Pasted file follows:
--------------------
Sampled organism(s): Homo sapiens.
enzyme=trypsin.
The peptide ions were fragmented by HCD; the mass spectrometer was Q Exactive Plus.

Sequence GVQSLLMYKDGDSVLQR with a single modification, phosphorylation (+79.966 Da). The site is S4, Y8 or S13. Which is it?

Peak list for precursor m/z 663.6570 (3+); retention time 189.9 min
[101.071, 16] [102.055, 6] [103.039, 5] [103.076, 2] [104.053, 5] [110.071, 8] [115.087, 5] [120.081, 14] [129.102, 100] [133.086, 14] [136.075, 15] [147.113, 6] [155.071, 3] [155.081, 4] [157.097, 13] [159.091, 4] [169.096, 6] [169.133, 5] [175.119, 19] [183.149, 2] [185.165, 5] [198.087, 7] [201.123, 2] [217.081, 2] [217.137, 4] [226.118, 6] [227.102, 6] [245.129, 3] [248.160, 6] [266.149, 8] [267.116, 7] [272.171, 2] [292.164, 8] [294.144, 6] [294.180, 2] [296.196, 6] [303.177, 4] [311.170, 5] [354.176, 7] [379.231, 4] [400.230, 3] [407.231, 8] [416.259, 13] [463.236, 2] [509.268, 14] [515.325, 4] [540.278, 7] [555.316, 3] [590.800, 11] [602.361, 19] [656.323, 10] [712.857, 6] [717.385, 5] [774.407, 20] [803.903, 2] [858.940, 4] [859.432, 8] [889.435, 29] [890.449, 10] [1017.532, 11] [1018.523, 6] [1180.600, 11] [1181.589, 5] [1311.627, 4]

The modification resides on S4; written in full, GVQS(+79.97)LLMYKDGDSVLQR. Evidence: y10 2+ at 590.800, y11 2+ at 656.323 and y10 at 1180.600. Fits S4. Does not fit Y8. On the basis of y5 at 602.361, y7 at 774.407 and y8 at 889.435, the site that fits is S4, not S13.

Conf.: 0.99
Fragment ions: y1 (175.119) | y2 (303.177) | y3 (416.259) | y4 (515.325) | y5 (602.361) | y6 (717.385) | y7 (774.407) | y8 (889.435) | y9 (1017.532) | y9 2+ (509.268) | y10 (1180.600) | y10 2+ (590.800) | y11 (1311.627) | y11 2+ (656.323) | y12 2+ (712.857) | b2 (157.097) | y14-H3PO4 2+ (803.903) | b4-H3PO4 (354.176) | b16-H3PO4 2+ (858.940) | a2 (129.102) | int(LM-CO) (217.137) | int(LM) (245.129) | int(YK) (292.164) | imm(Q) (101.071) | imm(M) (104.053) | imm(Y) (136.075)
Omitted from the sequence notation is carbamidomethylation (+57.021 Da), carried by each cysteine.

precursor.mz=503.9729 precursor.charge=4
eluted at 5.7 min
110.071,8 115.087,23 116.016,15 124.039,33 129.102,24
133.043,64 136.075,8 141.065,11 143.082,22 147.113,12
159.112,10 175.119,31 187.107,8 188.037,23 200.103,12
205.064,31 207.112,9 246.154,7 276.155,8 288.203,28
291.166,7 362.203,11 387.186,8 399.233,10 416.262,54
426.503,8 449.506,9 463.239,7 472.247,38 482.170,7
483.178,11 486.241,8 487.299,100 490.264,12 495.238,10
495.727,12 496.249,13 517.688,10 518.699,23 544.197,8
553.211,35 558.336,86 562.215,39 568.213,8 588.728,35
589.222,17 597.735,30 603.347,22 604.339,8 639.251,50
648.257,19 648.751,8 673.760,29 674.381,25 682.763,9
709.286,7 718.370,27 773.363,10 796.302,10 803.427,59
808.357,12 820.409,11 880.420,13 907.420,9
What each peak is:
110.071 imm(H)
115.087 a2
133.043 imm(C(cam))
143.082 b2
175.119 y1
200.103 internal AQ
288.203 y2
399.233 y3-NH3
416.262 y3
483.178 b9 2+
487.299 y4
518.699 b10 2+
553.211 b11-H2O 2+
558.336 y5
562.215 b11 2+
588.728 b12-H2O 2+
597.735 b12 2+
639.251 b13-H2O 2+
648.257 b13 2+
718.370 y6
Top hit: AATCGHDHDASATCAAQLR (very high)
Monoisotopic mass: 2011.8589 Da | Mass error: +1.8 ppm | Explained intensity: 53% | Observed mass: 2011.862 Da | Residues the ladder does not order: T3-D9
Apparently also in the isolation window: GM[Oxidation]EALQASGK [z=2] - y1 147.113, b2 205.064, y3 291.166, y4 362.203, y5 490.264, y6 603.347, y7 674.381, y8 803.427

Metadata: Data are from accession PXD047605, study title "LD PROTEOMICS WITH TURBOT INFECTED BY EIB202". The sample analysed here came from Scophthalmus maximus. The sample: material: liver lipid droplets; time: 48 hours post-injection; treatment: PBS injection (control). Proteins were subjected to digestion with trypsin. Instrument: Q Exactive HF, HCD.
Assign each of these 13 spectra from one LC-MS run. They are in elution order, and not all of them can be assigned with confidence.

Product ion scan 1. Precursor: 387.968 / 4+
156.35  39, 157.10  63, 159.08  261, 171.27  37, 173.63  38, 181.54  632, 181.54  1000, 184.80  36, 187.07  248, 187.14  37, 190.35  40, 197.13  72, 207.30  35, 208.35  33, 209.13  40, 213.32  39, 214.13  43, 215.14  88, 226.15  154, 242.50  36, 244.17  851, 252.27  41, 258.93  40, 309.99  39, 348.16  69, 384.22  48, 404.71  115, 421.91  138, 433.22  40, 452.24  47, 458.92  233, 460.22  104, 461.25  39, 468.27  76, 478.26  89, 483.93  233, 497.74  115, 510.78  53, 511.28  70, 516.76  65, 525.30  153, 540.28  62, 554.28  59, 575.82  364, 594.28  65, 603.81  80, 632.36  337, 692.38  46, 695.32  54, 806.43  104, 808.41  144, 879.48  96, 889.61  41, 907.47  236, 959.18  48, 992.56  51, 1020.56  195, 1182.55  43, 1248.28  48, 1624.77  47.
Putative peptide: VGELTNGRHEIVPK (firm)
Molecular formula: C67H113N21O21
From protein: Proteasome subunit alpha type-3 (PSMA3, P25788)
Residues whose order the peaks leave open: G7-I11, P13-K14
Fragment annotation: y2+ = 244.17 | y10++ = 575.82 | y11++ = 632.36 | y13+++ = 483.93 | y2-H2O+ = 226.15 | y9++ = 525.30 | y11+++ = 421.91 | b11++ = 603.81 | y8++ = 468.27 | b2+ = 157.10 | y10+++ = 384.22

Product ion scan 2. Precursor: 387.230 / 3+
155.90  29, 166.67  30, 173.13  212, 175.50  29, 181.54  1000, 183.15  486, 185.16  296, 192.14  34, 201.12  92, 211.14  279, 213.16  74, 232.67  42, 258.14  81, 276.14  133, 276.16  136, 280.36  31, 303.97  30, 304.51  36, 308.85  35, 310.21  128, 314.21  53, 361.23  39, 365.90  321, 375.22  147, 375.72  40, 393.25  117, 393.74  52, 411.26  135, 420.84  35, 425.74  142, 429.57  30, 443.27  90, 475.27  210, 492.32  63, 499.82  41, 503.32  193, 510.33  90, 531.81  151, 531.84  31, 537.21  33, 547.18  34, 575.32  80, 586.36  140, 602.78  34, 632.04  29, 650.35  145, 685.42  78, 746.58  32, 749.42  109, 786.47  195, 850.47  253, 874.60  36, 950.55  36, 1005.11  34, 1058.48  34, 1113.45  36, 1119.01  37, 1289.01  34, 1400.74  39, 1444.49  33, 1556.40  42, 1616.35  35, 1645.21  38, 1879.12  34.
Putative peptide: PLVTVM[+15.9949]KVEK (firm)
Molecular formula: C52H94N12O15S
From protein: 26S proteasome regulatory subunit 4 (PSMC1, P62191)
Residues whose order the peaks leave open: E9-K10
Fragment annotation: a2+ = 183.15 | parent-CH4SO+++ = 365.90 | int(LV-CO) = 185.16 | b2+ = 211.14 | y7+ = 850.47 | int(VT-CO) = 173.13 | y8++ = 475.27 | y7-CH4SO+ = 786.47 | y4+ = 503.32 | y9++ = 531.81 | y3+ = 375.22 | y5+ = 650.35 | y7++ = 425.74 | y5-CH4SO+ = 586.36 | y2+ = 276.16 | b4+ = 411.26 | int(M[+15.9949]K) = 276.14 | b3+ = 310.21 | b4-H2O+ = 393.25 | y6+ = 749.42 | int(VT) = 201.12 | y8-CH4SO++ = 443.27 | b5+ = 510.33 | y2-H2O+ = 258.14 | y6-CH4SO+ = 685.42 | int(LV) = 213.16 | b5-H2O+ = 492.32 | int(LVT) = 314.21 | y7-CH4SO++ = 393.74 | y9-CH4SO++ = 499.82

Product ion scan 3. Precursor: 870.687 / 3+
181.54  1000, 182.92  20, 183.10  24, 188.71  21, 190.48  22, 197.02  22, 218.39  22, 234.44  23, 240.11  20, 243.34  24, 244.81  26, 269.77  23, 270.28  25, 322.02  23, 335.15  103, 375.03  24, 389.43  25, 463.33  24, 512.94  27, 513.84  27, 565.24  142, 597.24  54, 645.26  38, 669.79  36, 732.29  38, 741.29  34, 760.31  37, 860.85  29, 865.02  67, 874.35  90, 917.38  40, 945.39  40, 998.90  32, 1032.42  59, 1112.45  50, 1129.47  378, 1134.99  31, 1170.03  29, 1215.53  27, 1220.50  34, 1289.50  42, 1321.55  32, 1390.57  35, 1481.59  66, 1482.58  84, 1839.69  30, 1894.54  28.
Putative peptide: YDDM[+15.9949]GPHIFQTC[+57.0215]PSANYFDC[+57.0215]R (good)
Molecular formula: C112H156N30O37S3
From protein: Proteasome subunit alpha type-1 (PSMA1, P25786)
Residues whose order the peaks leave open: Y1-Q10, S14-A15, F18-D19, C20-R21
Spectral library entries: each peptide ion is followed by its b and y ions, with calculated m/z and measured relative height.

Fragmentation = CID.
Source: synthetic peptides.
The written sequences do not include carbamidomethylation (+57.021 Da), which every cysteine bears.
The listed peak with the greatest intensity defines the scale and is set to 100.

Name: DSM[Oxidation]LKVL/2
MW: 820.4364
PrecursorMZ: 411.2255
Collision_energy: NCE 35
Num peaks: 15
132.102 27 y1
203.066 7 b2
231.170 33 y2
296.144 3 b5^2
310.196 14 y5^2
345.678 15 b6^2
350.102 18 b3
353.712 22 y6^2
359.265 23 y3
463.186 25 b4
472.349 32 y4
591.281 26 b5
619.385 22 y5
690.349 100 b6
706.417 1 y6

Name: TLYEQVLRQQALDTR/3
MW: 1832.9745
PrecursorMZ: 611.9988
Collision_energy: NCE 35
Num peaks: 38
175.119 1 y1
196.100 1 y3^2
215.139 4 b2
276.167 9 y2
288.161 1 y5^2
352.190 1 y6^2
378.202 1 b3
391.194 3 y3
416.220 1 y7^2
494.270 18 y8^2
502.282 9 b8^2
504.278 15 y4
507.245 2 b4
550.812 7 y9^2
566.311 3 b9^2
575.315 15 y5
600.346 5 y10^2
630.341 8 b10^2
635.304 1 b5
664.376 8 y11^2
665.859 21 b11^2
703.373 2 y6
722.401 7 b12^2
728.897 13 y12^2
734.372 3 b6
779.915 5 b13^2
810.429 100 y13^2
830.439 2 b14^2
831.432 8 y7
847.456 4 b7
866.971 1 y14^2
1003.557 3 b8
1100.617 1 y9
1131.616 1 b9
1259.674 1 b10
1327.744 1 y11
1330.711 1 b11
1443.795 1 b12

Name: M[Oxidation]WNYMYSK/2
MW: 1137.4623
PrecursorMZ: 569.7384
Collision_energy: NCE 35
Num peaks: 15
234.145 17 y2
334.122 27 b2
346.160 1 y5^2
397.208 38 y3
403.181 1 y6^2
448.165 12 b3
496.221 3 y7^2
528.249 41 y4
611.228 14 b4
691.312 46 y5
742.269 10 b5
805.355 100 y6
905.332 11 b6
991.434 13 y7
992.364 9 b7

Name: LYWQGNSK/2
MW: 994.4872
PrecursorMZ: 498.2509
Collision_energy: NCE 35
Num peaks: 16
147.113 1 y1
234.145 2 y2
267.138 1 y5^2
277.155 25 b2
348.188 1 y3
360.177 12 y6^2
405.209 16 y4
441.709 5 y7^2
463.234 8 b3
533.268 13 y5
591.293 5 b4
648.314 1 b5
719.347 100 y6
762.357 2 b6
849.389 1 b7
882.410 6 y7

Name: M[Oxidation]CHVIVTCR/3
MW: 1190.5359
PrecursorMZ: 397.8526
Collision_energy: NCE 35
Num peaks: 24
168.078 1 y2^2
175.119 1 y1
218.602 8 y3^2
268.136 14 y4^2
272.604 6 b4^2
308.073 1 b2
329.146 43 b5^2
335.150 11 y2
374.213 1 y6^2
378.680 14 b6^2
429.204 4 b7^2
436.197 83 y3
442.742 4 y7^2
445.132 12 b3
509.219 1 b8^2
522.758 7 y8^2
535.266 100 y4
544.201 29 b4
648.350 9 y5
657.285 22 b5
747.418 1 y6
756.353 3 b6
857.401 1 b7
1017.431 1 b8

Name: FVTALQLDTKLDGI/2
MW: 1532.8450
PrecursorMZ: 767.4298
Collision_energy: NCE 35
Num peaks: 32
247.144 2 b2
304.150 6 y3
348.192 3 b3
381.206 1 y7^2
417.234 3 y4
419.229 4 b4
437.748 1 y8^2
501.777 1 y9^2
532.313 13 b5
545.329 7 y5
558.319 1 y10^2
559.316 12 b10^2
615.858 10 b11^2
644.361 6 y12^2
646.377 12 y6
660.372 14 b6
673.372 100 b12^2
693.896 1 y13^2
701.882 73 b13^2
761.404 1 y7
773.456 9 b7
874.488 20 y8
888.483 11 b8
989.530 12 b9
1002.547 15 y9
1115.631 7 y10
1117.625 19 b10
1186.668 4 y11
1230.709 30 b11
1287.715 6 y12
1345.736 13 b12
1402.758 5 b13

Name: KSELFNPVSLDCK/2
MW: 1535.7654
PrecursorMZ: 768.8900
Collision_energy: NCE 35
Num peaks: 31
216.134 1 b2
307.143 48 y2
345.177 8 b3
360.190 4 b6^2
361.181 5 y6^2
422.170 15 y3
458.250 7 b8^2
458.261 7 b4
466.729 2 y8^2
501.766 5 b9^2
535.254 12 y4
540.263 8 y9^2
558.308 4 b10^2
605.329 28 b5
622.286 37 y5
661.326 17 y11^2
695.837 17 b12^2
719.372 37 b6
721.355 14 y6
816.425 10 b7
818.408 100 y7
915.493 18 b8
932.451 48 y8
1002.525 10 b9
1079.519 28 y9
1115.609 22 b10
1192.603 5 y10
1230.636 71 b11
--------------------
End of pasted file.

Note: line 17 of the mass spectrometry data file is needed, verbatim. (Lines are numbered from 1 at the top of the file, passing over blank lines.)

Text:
291.166,7 362.203,11 387.186,8 399.233,10 416.262,54